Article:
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Coronavirus Files: Hospital closures hit hard; lab-leak theory gains credence

Coronavirus Files: Hospital closures hit hard; lab-leak theory gains credence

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Since Apri 2020, the Center for Health Journalism has been publishing a special newsletter geared to journalists as they report on one of the biggest and most complex stories of our times. Each Monday, while the pandemic runs its course, The Coronavirus Files will provide tips and resources and highlight exemplary work to help you with your coverage. This week, The Center for Health Journalism’s Coronavirus Files Monday newsletter is curated and reported by science writer Amber Dance, PhD. Have a suggestion or a request? Write us at editor@centerforhealthjournalism.org.
 
6/9 Webinar: The vaccine tipping point
 
Now that vaccine supplies are starting to outpace demand in much of the country, we’ll explore who remains unvaccinated and efforts aimed at hard-to-reach groups. More info below. Register here.
 
Hospital closures worsen disparities during pandemic
 
Rural Black communities have been at extra risk from COVID-19 as 19 rural hospitals, a record high, shuttered in 2020, writes Olivia Goldhill at STAT. No nearby hospital means delays in COVID-19 testing and in care. STAT finds that COVID-19 death rates were higher in counties where hospitals closed. For instance, with the Georgia hospital serving Randolph and Terrell counties out of commission for much of the year, the region suffered an exceedingly high death rate of 50 people per 100,000 residents — nearly triple the state’s overall rate. “At every step in the pipeline, hospitals with a larger footprint in the African American community are more likely to shut,” said health policy expert Mark Holmes of the University of North Carolina. Moreover, many closures happened in the southern and southeastern United States where a history of racism makes Black patients more hesitant to trust hospitals outside their communities. Federal relief funds saved many hospitals last year, but still more may close as those monies dry up.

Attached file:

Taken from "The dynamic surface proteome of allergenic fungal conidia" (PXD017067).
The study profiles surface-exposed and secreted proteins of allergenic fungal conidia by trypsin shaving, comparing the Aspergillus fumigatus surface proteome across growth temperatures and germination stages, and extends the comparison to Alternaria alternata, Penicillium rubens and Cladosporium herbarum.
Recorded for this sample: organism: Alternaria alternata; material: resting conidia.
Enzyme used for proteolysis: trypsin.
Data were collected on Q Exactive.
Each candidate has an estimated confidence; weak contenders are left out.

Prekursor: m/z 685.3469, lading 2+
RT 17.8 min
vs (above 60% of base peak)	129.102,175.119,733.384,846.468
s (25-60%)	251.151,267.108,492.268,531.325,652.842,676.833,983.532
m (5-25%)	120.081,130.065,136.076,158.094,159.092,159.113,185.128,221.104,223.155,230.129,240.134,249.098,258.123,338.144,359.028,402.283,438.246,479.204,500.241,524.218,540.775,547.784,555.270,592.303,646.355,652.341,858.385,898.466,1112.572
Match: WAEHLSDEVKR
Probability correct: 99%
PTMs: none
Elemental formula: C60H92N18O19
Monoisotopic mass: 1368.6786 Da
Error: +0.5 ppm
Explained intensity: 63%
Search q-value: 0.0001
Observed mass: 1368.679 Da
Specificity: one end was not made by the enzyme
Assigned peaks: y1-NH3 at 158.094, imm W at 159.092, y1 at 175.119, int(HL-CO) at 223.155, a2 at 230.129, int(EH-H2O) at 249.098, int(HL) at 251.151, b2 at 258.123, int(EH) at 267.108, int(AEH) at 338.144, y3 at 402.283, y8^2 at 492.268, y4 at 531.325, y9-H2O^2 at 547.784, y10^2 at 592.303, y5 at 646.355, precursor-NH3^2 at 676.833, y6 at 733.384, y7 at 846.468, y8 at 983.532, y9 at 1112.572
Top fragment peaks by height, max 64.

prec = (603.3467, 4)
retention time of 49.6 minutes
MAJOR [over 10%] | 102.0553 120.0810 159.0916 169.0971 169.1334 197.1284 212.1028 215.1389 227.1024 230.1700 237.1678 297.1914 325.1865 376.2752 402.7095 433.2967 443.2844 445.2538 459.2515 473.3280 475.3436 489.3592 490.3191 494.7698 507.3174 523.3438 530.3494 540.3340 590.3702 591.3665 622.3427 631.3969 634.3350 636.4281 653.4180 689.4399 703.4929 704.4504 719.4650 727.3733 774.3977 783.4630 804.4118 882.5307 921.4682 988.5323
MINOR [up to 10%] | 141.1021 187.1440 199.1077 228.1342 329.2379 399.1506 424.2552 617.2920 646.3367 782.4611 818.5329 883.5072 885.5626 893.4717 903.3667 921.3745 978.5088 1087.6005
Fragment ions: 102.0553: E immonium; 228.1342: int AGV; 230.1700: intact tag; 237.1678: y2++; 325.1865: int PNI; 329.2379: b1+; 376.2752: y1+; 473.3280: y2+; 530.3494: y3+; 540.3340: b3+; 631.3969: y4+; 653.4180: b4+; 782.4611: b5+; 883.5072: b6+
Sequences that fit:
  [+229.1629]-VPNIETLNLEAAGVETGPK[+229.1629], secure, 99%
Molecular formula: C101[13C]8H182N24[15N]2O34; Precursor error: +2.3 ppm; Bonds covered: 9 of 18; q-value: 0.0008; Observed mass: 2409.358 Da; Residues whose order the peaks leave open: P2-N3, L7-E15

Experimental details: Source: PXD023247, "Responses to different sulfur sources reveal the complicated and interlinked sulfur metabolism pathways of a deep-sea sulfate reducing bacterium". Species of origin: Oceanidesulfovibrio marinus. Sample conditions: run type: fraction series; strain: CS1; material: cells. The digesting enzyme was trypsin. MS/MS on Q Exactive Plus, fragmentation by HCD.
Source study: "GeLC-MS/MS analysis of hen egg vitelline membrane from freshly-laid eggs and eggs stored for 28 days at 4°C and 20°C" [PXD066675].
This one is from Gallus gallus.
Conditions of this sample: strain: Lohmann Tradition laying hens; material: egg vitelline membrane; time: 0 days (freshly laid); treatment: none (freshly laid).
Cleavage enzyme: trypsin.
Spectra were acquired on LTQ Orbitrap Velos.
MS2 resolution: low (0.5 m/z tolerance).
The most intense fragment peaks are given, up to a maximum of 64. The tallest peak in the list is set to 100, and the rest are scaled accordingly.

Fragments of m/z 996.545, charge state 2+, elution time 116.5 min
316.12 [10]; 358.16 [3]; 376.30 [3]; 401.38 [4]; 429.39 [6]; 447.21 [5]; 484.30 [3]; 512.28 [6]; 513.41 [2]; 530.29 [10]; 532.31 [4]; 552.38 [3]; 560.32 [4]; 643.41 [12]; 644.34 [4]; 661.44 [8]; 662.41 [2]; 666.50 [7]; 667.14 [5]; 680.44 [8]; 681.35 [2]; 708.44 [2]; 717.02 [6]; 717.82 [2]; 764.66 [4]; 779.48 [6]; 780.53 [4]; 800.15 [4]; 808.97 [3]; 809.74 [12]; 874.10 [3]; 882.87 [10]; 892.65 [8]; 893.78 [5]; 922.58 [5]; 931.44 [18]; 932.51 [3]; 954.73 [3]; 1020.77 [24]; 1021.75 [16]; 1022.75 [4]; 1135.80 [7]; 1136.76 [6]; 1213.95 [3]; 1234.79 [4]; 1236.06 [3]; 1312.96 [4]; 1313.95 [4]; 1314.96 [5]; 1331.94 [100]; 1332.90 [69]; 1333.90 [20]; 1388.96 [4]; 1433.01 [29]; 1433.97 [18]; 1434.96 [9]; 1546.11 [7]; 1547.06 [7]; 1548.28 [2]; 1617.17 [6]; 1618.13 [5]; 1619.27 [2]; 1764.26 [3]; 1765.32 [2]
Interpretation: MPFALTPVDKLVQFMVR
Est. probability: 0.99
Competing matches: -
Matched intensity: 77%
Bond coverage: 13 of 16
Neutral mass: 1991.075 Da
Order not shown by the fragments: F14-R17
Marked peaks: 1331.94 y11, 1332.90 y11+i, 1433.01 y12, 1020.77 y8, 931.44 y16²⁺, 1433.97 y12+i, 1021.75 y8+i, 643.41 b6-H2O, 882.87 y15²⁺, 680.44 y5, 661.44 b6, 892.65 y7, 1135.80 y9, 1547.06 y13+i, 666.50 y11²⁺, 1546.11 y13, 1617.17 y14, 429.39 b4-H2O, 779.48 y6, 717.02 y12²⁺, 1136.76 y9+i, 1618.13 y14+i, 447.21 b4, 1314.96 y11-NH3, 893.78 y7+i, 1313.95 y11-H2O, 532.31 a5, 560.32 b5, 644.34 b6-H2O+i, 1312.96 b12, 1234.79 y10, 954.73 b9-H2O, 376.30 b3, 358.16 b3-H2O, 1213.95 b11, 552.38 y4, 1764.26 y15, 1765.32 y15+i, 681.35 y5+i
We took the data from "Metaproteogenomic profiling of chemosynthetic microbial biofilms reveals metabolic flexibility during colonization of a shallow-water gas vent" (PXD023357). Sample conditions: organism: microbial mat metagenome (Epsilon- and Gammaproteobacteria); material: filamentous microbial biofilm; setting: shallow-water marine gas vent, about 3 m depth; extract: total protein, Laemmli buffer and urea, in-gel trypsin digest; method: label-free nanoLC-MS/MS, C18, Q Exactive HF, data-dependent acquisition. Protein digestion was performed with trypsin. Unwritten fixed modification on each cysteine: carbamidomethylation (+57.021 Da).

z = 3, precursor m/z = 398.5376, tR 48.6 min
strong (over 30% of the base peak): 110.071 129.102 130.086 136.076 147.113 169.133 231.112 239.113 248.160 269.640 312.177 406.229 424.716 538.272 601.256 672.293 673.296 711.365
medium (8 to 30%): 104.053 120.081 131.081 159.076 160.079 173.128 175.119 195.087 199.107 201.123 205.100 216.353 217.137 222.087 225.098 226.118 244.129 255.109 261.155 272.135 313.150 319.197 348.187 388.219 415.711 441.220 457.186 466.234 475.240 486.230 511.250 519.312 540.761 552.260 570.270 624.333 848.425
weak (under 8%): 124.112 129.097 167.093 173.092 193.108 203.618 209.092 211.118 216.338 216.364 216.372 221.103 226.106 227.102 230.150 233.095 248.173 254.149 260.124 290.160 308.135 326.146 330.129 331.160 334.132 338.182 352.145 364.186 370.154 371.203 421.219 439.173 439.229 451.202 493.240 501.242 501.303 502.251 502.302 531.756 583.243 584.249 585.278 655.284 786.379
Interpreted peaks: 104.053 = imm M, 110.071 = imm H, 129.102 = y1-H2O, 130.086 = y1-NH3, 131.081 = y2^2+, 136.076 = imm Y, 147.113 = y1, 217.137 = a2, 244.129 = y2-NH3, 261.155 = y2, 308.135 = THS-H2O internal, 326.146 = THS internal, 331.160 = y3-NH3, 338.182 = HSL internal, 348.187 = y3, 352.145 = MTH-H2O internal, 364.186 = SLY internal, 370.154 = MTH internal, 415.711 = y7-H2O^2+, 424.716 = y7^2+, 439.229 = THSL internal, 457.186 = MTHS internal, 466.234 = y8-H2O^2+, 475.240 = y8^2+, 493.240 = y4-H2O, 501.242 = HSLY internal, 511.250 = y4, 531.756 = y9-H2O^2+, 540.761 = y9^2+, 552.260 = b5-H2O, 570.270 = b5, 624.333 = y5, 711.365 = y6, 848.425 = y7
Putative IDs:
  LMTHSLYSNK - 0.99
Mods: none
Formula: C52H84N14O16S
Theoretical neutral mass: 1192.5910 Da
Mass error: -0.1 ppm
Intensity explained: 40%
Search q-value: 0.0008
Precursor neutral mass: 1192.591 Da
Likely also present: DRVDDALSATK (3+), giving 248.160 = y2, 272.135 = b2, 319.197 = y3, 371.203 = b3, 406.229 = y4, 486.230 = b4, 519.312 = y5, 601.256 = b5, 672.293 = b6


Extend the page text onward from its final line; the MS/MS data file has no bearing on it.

It's been a week for the lab-leak theory
 
President Joe Biden called on intelligence agencies to further investigate the origins of the novel coronavirus in response to renewed interest lately in the possibility it emerged from China’s Wuhan Institute of Virology.
 
The current coronavirus originated in an animal, most likely a bat. The biggest unanswered question is the route it took from that animal to people. It may have passed through some other animal, as happened with the SARS virus in 2002 and the MERS virus in 2012. But more and more scientists and journalists are finding it hard to dismiss the possibility that the virus instead could have accidentally escaped the lab, which was working on coronaviruses. There’s no smoking gun for either theory, but a Washington Post timeline outlines enough circumstantial evidence to make disease detectives and investigative journalists revisit the issue:
Meanwhile, scientists have yet to identify the animal host that transmitted the COVID-19 virus to humans, while they were able to find such a host within less than a year after the start of the SARS and MERS outbreaks. And such lab leaks are not without precedent. For example, back in 2004, virologists working with the original SARS virus at a lab in Beijing were reportedly infected and later hospitalized. The virus spread from them to seven others; the mother of one lab worker died.
 
The U.S. intelligence community is reportedly split on which origin theory is more likely, and Dr. Anthony Fauci now says he’s “not convinced” the virus reached humans through a natural path. Intelligence officials still have evidence to examine, The New York Times reported, and will be using computational analyses to sift through it.